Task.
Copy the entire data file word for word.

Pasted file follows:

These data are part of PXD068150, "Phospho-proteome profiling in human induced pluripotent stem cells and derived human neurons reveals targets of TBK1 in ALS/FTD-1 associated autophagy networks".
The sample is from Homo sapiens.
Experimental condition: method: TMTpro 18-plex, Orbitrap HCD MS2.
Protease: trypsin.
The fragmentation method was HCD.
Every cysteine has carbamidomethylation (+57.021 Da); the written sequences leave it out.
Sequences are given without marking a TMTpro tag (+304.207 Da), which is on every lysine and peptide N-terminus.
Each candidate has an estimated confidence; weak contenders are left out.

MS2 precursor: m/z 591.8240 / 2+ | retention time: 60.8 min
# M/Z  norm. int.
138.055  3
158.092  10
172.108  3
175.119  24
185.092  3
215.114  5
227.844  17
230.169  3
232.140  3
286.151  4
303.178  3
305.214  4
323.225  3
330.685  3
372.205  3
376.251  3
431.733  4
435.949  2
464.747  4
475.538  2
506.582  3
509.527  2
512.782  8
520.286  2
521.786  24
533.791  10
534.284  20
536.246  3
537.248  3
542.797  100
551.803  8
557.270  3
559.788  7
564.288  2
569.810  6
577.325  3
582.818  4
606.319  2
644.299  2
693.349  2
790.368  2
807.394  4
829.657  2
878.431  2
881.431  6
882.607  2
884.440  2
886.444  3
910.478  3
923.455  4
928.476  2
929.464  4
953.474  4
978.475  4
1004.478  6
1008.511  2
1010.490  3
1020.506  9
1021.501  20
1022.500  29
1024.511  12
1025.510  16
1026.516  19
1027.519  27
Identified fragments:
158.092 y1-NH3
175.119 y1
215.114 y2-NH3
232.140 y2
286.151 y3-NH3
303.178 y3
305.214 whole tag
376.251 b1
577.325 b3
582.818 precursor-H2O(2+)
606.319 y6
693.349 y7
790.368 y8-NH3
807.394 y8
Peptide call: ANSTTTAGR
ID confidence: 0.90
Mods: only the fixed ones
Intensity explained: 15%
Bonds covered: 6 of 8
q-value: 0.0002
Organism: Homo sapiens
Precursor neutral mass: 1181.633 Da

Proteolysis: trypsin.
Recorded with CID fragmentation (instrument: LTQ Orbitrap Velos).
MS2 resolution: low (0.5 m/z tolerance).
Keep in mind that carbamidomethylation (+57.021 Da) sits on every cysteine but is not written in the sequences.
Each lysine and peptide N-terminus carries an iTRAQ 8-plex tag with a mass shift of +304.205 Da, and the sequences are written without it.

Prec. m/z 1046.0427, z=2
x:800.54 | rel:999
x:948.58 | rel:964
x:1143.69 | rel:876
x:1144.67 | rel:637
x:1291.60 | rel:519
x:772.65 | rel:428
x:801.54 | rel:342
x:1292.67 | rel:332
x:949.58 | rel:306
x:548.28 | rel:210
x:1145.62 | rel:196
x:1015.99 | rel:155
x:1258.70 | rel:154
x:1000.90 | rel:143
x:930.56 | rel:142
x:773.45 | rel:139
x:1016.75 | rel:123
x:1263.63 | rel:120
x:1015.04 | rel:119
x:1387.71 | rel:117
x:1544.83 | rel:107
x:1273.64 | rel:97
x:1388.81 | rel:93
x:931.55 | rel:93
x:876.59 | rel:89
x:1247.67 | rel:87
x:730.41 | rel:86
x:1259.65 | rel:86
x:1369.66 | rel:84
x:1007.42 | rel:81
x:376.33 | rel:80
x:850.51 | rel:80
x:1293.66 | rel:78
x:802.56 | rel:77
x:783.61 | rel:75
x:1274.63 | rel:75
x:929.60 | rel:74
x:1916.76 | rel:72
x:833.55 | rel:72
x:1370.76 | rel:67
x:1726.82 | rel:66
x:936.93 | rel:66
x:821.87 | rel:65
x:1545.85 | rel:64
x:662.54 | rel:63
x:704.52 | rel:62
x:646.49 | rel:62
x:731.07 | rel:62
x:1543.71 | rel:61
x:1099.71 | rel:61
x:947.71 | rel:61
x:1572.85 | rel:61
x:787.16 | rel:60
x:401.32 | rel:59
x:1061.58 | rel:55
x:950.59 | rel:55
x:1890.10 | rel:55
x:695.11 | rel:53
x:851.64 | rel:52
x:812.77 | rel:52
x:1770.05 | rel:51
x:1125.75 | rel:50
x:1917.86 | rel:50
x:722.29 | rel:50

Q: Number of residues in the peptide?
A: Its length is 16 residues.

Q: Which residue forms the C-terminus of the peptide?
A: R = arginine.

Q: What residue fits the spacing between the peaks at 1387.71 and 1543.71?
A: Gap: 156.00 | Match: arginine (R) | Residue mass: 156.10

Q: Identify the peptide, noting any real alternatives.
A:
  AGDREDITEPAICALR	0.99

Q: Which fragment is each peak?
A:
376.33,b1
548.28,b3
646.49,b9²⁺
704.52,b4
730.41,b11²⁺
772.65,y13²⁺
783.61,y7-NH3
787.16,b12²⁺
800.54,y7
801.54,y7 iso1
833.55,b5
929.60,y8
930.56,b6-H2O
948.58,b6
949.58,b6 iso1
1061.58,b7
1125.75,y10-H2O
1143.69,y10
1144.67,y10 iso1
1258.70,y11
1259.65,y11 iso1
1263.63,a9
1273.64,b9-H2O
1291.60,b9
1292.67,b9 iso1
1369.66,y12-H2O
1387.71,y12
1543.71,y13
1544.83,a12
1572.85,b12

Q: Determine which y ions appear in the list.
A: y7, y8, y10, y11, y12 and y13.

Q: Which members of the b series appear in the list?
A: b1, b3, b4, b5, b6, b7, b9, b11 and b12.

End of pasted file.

These data are part of PXD068150, "Phospho-proteome profiling in human induced pluripotent stem cells and derived human neurons reveals targets of TBK1 in ALS/FTD-1 associated autophagy networks".
The sample is from Homo sapiens.
Experimental condition: method: TMTpro 18-plex, Orbitrap HCD MS2.
Protease: trypsin.
The fragmentation method was HCD.
Every cysteine has carbamidomethylation (+57.021 Da); the written sequences leave it out.
Sequences are given without marking a TMTpro tag (+304.207 Da), which is on every lysine and peptide N-terminus.
Each candidate has an estimated confidence; weak contenders are left out.

MS2 precursor: m/z 591.8240 / 2+ | retention time: 60.8 min
# M/Z  norm. int.
138.055  3
158.092  10
172.108  3
175.119  24
185.092  3
215.114  5
227.844  17
230.169  3
232.140  3
286.151  4
303.178  3
305.214  4
323.225  3
330.685  3
372.205  3
376.251  3
431.733  4
435.949  2
464.747  4
475.538  2
506.582  3
509.527  2
512.782  8
520.286  2
521.786  24
533.791  10
534.284  20
536.246  3
537.248  3
542.797  100
551.803  8
557.270  3
559.788  7
564.288  2
569.810  6
577.325  3
582.818  4
606.319  2
644.299  2
693.349  2
790.368  2
807.394  4
829.657  2
878.431  2
881.431  6
882.607  2
884.440  2
886.444  3
910.478  3
923.455  4
928.476  2
929.464  4
953.474  4
978.475  4
1004.478  6
1008.511  2
1010.490  3
1020.506  9
1021.501  20
1022.500  29
1024.511  12
1025.510  16
1026.516  19
1027.519  27
Identified fragments:
158.092 y1-NH3
175.119 y1
215.114 y2-NH3
232.140 y2
286.151 y3-NH3
303.178 y3
305.214 whole tag
376.251 b1
577.325 b3
582.818 precursor-H2O(2+)
606.319 y6
693.349 y7
790.368 y8-NH3
807.394 y8
Peptide call: ANSTTTAGR
ID confidence: 0.90
Mods: only the fixed ones
Intensity explained: 15%
Bonds covered: 6 of 8
q-value: 0.0002
Organism: Homo sapiens
Precursor neutral mass: 1181.633 Da

Proteolysis: trypsin.
Recorded with CID fragmentation (instrument: LTQ Orbitrap Velos).
MS2 resolution: low (0.5 m/z tolerance).
Keep in mind that carbamidomethylation (+57.021 Da) sits on every cysteine but is not written in the sequences.
Each lysine and peptide N-terminus carries an iTRAQ 8-plex tag with a mass shift of +304.205 Da, and the sequences are written without it.

Prec. m/z 1046.0427, z=2
x:800.54 | rel:999
x:948.58 | rel:964
x:1143.69 | rel:876
x:1144.67 | rel:637
x:1291.60 | rel:519
x:772.65 | rel:428
x:801.54 | rel:342
x:1292.67 | rel:332
x:949.58 | rel:306
x:548.28 | rel:210
x:1145.62 | rel:196
x:1015.99 | rel:155
x:1258.70 | rel:154
x:1000.90 | rel:143
x:930.56 | rel:142
x:773.45 | rel:139
x:1016.75 | rel:123
x:1263.63 | rel:120
x:1015.04 | rel:119
x:1387.71 | rel:117
x:1544.83 | rel:107
x:1273.64 | rel:97
x:1388.81 | rel:93
x:931.55 | rel:93
x:876.59 | rel:89
x:1247.67 | rel:87
x:730.41 | rel:86
x:1259.65 | rel:86
x:1369.66 | rel:84
x:1007.42 | rel:81
x:376.33 | rel:80
x:850.51 | rel:80
x:1293.66 | rel:78
x:802.56 | rel:77
x:783.61 | rel:75
x:1274.63 | rel:75
x:929.60 | rel:74
x:1916.76 | rel:72
x:833.55 | rel:72
x:1370.76 | rel:67
x:1726.82 | rel:66
x:936.93 | rel:66
x:821.87 | rel:65
x:1545.85 | rel:64
x:662.54 | rel:63
x:704.52 | rel:62
x:646.49 | rel:62
x:731.07 | rel:62
x:1543.71 | rel:61
x:1099.71 | rel:61
x:947.71 | rel:61
x:1572.85 | rel:61
x:787.16 | rel:60
x:401.32 | rel:59
x:1061.58 | rel:55
x:950.59 | rel:55
x:1890.10 | rel:55
x:695.11 | rel:53
x:851.64 | rel:52
x:812.77 | rel:52
x:1770.05 | rel:51
x:1125.75 | rel:50
x:1917.86 | rel:50
x:722.29 | rel:50

Q: Number of residues in the peptide?
A: Its length is 16 residues.

Q: Which residue forms the C-terminus of the peptide?
A: R = arginine.

Q: What residue fits the spacing between the peaks at 1387.71 and 1543.71?
A: Gap: 156.00 | Match: arginine (R) | Residue mass: 156.10

Q: Identify the peptide, noting any real alternatives.
A:
  AGDREDITEPAICALR	0.99

Q: Which fragment is each peak?
A:
376.33,b1
548.28,b3
646.49,b9²⁺
704.52,b4
730.41,b11²⁺
772.65,y13²⁺
783.61,y7-NH3
787.16,b12²⁺
800.54,y7
801.54,y7 iso1
833.55,b5
929.60,y8
930.56,b6-H2O
948.58,b6
949.58,b6 iso1
1061.58,b7
1125.75,y10-H2O
1143.69,y10
1144.67,y10 iso1
1258.70,y11
1259.65,y11 iso1
1263.63,a9
1273.64,b9-H2O
1291.60,b9
1292.67,b9 iso1
1369.66,y12-H2O
1387.71,y12
1543.71,y13
1544.83,a12
1572.85,b12

Q: Determine which y ions appear in the list.
A: y7, y8, y10, y11, y12 and y13.

Q: Which members of the b series appear in the list?
A: b1, b3, b4, b5, b6, b7, b9, b11 and b12.